By Dave Downie
As many Evertonians sharpened their pitchforks in anticipation of some post-deadline-day fume following the club’s failure to sign a much needed striker last night, the award for stealing the show amidst the yellow-tie infested circus must surely go to Ross Barkley.
Injured, out in the cold and presumably without a suitor willing to stump up the cash for his services, Ross emerged like a phoenix from the flames to drop an incredible bombshell – walking out of his medical with Chelsea and returning to Everton.
Some might say it’s typical of the lad often lambasted for his indecisiveness on the pitch whereas others were understandably outraged with his last-minute change of heart with what you’d presume would be everything he wanted following his refusal to sign a new contract at Goodison.
Wherever you stand, it’s yet another complicated chapter in what should have been an incredibly simple story for Ross Barkley at Everton.
A young lad from a working class family growing up to play for his boyhood team – what could be more poetic for a football club whose fans swoon on every whiff of sentiment that filters from the old lady’s terraces?
But the romanticism of a narrative that used to be common place on Merseyside regarding local talent has almost always been tainted by divided opinion on Barkley – initially as player and latterly as a person.
His journey from a school boy to Everton’s first team has never been smooth, either. Whether it be the horrendous leg break or unwavering mis-management from men charged with overseeing his progression, it’s always been far from simple for the 23-year old.
Messrs Moyes, Warnock, Hodgson and Martinez have all been guilty of playing detrimental roles of varying degree in Barkley’s stunted growth.
A shame then, that a manager who you’d think would have the experience and knowhow of nurturing a sensitive young player, appears to have arrived on the scene after the horse has bolted.
Ronald Koeman’s approach with Barkley had all the hallmarks of the simplicity his career has always craved; if he was good enough, he played; if he wasn’t, he didn’t and was told as much. No nonsense.
But perhaps baring all of the scars left on him by his previous managers and despite his most successful spell of consistency in an Everton shirt, Barkley rejected a man who would surely have given him the mentoring that’s been desperately sparse since he first kicked a football as a professional.
However, as his current manager would say, Barkley must also take responsibility for himself and has reached a point in his career and life where there are few excuses and sadly, almost certainly, no way back for him at Everton.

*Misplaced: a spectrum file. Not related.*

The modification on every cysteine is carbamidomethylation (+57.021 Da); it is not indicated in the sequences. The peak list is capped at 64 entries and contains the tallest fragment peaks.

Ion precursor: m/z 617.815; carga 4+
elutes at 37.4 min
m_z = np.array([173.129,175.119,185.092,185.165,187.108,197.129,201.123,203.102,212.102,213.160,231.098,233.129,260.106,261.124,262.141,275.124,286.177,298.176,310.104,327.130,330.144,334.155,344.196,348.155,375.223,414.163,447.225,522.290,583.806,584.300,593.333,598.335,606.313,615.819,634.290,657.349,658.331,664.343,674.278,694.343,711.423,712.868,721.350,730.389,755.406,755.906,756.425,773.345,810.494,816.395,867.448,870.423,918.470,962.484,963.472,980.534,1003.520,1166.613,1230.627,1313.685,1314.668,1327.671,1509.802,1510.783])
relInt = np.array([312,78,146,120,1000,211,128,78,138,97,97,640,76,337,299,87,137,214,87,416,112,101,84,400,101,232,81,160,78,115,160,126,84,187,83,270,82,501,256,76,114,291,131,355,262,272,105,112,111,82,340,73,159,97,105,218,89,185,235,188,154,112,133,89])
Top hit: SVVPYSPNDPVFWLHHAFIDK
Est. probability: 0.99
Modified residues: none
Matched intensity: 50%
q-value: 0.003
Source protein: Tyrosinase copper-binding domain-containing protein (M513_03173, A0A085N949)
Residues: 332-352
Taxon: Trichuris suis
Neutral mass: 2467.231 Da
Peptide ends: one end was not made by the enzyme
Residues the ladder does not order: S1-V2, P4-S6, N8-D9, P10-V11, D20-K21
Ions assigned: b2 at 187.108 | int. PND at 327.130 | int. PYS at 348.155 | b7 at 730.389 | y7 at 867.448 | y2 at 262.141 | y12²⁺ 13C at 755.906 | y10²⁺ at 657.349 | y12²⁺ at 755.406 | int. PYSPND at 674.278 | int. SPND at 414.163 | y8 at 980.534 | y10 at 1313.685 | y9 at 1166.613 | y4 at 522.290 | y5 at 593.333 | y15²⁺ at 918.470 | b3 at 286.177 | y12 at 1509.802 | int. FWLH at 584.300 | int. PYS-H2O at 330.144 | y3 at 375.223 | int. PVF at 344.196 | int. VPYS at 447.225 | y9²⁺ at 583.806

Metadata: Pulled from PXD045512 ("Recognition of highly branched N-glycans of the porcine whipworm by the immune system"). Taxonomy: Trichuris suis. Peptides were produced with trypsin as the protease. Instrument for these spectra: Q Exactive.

Whilst maintaining a calm & professional tone, Mr Moshiri’s comments on Barkley’s latest exploits were emphatic. When asked about the possibility of Ross Barkley as an Everton player, he responded by saying “It is a big surprise but that is football…..technically he is still with us.
“The number 10 position is very congested as we have Gylfi, Davy and Wayne.”
Whilst the romantic notion of Barkley returning to finch farm with flowers and chocolates by way of apology would be hailed by many, surely the distance between him and a long-term future at Everton has become almost unbridgeable.
The fact Moshiri revealed that Barkley would reconsider his options in January has also gone overlooked. If there was even a hint of him wanting to prolong his Everton career, then why would he not be reconsidering immediately?
The answer is, he’s reconsidering where he goes next – not reconsidering staying at Everton.
Furthermore, Barkley’s dramatic u-turn also cost the club a substantial amount of money. £35 million was the fee agreed with Chelsea. Therefore, short of him signing a new contract, Everton stand to receive a relative pittance for a 24-year old England international.
From his own point of view, Barkley now holds all the aces. He’s free to decide his own future with Everton set to lose out.
There’s an argument to suggest that, for this reason alone, the club will do their utmost to persuade him to stay in order to prevent an asset walking away for a nominal fee, but the player himself has made it abundantly clear he does not want to be at the football club – this coupled with Moshiri’s comments regarding the near £100 million worth of talent standing in his way positionally, surely means there is no way back for Ross Barkley.
A very sad conclusion to an overly complicated player.